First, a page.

FIG. 1 is a side view of a hot or cold chemical therapy pack according to preferred embodiment of the present invention.
FIG. 2 is a top view of the hot or cold chemical therapy pack shown in FIG. 1.
FIG. 3 is a side view of the hot or cold chemical therapy pack shown in FIG. 1 during an initial activation.
The preferred embodiment of the present invention and its advantages are best understood by referring to FIGS. 1-3 of the drawings, like numerals being used for like and corresponding parts of the various drawings.
FIG. 1 illustrates a side view of a hot or cold chemical therapy pack 10 structured in accordance with a preferred embodiment of the present invention. Pack 10 may be applied to a human or animal body part, or even used for other hot or cold applications, such as, for example, heating or cooling drinks and foodstuffs. Pack 10 is constructed with a pair of rectangular sheets 18 and 20 of a relatively flexible, plastic or vinyl film material. For example, sheets 18 and 20 can be a film of material made of polyethylene, polypropylene or polyvinylchloride. However, the material composition of sheets 18 and 20 is not intended to act as a limitation on the scope of the present invention. Essentially, sheets 18 and 20 can be made of any one of a number of relatively strong, but pliable materials known and used in the heat or cold therapy art. Three additional rectangular sheets 22, 24 and 26 essentially forming a "sandwich" are arranged between sheets 18 and 20. Preferably, sheets 22 and 24 are constructed from the same material used for sheets 18 and 20. Sheet 26 may be made from a material that has heat or cold insulating properties, such as, for example, a layer of foam material. Sheet 26 may also be constructed from the same material used for sheets 18 and 20, for applications where the material's insulating properties are relatively unimportant. In addition, although insulating layer 26 is shown in FIG. 1 arranged between sheets 22 and 24, the invention is not intended to be so limited. For example, sheets 22 and 24 can be excluded for design reasons. Generally, the insulating function of sheet 26 is provided, if so desired, to ensure that the cold or heat generated by pack 10 is directed substantially toward the body part or other item to be cooled or heated by pack 10. For example, upon activation, heat or cold will be directed substantially normal to the upper or lower surface of sheet 26, depending on which portion of pack 10 has been activated.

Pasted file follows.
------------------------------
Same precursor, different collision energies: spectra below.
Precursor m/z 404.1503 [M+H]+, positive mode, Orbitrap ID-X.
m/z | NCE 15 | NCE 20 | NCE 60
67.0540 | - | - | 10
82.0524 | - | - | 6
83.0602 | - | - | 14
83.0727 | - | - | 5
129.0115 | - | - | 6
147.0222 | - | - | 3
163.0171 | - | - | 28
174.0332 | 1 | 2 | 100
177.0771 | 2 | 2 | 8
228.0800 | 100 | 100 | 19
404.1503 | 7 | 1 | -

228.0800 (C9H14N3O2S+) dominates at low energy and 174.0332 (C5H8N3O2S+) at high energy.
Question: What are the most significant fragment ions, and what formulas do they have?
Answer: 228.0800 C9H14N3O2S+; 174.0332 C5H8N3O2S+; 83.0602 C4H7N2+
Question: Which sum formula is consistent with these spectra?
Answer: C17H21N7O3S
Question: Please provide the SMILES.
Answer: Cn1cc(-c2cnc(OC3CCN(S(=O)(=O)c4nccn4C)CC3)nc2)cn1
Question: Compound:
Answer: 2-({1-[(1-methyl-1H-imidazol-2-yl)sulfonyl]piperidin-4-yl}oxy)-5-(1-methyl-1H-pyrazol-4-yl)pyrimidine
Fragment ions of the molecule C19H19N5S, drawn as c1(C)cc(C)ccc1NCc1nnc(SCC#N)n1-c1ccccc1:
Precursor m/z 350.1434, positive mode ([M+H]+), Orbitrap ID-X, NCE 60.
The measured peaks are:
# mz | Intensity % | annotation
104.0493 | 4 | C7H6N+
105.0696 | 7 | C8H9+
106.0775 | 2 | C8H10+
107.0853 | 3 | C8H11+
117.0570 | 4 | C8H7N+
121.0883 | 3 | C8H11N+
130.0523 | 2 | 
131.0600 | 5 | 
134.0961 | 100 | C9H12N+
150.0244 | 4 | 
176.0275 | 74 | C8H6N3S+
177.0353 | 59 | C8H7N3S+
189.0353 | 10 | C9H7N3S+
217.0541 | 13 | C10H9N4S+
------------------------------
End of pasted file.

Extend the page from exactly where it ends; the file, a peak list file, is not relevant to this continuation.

FIG. 2 is a top view of the heat or cold chemical therapy pack 10 shown in FIG. 1. Referring now to FIGS. 1 and 2, sheets 18, 20, 22, 24 and 26 are sealed to each other, along their peripheries, by a relatively strong heat seal. Although heat sealing of these sheets is preferable, any method of mechanically sealing sheets 18, 20, 22, 24 and 26 along their peripheries can be used, such as, for example, an RF seal, ultrasonic seal, glue, etc. Pack 10 is separated into four compartments 12a, 12b, 14a and 14b by seams 16a and 16b and sheets 22, 24 and 26. Seams 16a and 16b are comparatively weaker seals than the peripheral seal of sheets 18, 20, 22, 24 and 26. Consequently, seams 16a and 16b can be ruptured with predictable pressure without rupturing the above-described peripheral seals.
Compartment 12a of pack 10 is filled with a liquid reactant (e.g., a solvent) composed primarily of water. A salt or other appropriate chemical can be added to the liquid solvent to lower the freezing point of the water, in order to keep the water from freezing prior to activation. The liquid reactant can also be one of a number of known liquid reactants such as, for example, a mixture of water and aqueous ammonia. For an endothermic reaction (cooling), compartment 14a is filled with a plurality of water soluble, spherically shaped beads 15 that are capable of being dissolved in the water, preferably beads of ammonium nitrate. Alternatively, for an exothermic reaction (heating), the water soluble, spherically shaped beads in compartment 14a can be made of calcium chloride. Such spherical, soluble beads are referred to as "prills" in the chemical therapy pack art. Pack 10 preferably contains "prills" or some structural and chemical equivalent of "prills." For example, these water soluble beads 15 could be very small particles arranged to form a virtually incompressible "slurry." Examples of materials that can be used for exothermal reactants include quick lime, sodium hydroxide, cobalt, chromium, iron, iron hydroxide, magnesium, manganese, molybdenum, tin oxide(II), titanium, sodium, calcium hydroxide, metallic sodium, magnesium chloride and anhydrous calcium chloride (CaCl2). Examples of materials that can be used for endothermal reactions include ammonium nitrate (NH4 NO3), and salts such as ammonium sulfurate, potassium nitrate and sodium thiosulfate.